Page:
According to the results obtained, mean (SD) total score of respiratory care was 15.46 (2.16). The highest score (100%) was related to the prevention from contamination of respiratory equipment, and the lowest (13.66%) to oral care [Table 2].
Table 2: Performance of respiratory care in ICUs of selected hospitals

Click here to view

  Discussion Top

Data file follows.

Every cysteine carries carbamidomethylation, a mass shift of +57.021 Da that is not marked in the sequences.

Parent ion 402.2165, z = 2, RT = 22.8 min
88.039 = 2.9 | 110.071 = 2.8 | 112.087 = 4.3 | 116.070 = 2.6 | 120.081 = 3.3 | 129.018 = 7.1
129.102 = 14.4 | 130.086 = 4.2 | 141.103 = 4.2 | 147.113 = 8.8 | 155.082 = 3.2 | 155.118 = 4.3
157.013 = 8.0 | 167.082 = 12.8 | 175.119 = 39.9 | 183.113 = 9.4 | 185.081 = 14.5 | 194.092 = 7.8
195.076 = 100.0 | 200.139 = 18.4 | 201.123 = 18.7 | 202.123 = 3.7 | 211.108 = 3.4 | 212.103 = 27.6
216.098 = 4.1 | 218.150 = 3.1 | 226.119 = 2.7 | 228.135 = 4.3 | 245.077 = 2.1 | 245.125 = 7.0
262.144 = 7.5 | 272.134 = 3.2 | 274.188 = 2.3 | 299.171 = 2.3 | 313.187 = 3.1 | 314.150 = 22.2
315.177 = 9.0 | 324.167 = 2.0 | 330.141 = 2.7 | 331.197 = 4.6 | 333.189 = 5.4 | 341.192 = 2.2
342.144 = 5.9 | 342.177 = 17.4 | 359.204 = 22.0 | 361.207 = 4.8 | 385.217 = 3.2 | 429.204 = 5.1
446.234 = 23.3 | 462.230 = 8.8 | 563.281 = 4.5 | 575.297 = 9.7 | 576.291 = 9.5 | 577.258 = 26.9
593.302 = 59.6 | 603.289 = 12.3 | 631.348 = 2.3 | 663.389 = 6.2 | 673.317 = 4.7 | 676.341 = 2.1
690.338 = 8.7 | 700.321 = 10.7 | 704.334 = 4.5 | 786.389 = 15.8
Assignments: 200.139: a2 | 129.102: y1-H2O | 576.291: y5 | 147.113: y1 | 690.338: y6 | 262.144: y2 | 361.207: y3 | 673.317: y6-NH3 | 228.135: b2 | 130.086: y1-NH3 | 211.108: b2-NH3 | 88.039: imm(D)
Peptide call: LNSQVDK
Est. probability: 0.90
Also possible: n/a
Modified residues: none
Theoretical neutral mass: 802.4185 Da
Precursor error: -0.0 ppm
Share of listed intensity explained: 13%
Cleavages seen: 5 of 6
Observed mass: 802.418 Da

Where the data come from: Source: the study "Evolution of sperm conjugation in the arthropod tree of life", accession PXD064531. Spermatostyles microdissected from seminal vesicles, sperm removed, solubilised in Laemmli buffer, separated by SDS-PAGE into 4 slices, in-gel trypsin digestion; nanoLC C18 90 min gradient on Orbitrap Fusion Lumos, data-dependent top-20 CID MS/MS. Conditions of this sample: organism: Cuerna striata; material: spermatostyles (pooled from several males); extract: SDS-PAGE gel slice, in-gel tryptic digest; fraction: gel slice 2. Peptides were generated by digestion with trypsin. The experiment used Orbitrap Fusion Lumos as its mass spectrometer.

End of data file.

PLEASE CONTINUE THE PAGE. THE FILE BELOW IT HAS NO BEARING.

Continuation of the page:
In the present study, nurses' performance was observed and assessed in five domains, including (hand hygiene, suctioning, taking care of endotracheal tube cuff, and position change), oral care, prevention from contamination of respiratory equipment and prevention from VAP, and the highest mean score related to the prevention from contamination of respiratory equipment. In a study conducted in Shiraz by Yazdani et al., performance of nurses in preventing VAP was assessed using a questionnaire whose items had been extracted from the clinical guidelines for control and prevention of diseases, and prevention from contamination of respiratory equipment had a high score of 82%,[27] which agreed with the present study results. In the present study, patient's respiratory equipment was changed when it was clearly contaminated. Oral care is another component of respiratory care.[6] Thus, patients' oral hygiene is essential, and brushing teeth and use of chlorhexidine mouthwash can help.[28] According to the results obtained, the poorest performance was in oral hygiene (13.66%), and although oral care of patients under mechanical ventilation is among duties of trained nurses, it was found to have lower care priority in the hospitals studied, and nurses had inappropriate oral hygiene protocol and often delegated this task to patient care technicians. In a study conducted by Adib Haj Bagheri and Ansari, oral care was also found to have a low priority in view of nurses, and most nurses revealed that they had not received adequate training in this area.[29] Behesht Aeen et al. conducted a study on the prevention of pneumonia, and found the weakest performance in oral care, which agrees with the present study results.[7] In a qualitative study conducted in Hong Kong by Chui and Yeung, nurses believed the fear of performing oral hygiene, its low priority, and lack of adequate support for performing this task were the barriers to performing oral hygiene.[30] Next to oral hygiene, the weakest performance was in the prevention of VAP (33.62%). The present study results agree with those obtained by Behesht Aeen et al., who stated that the majority of nurses (66.40%) performed poorly in the prevention of VAP.[8] The present study results showed that ICU nurses had a poor performance and did not completely follow the clinical guidelines for the prevention of VAP. A study by Jordan and colleagues also showed that nurses' performance in the prevention of VAP is poor.[10] This problem appears to be affected by issues such as lack of time and facilities, shortage of workforce, absence of a plan and knowledge of nurses about proper care of patients under mechanical ventilation.[31] In the present study, airway care was also assessed as part of respiratory care, in which nurses also performed poorly (33.76%). This domain included suctioning, cuff care, and contact precautions. In a study conducted by Behesht Aeen et al., nurses had poor performance regarding cuff care, which agrees with the present study results.[8] Mol et al. showed that 84% of nurses in public hospitals and 57% in private hospitals had inadequate knowledge about endotracheal tube cuff care.[32] In the present study, nurses performed poorly in measuring cuff pressure using a manometer and minimum air leakage method. This may be attributed to nurses' lack of knowledge about proper cuff care, and also to lack of facilities such as manometer. The results of this study indicate that nurses' performance of suctioning is not in accordance with the standards.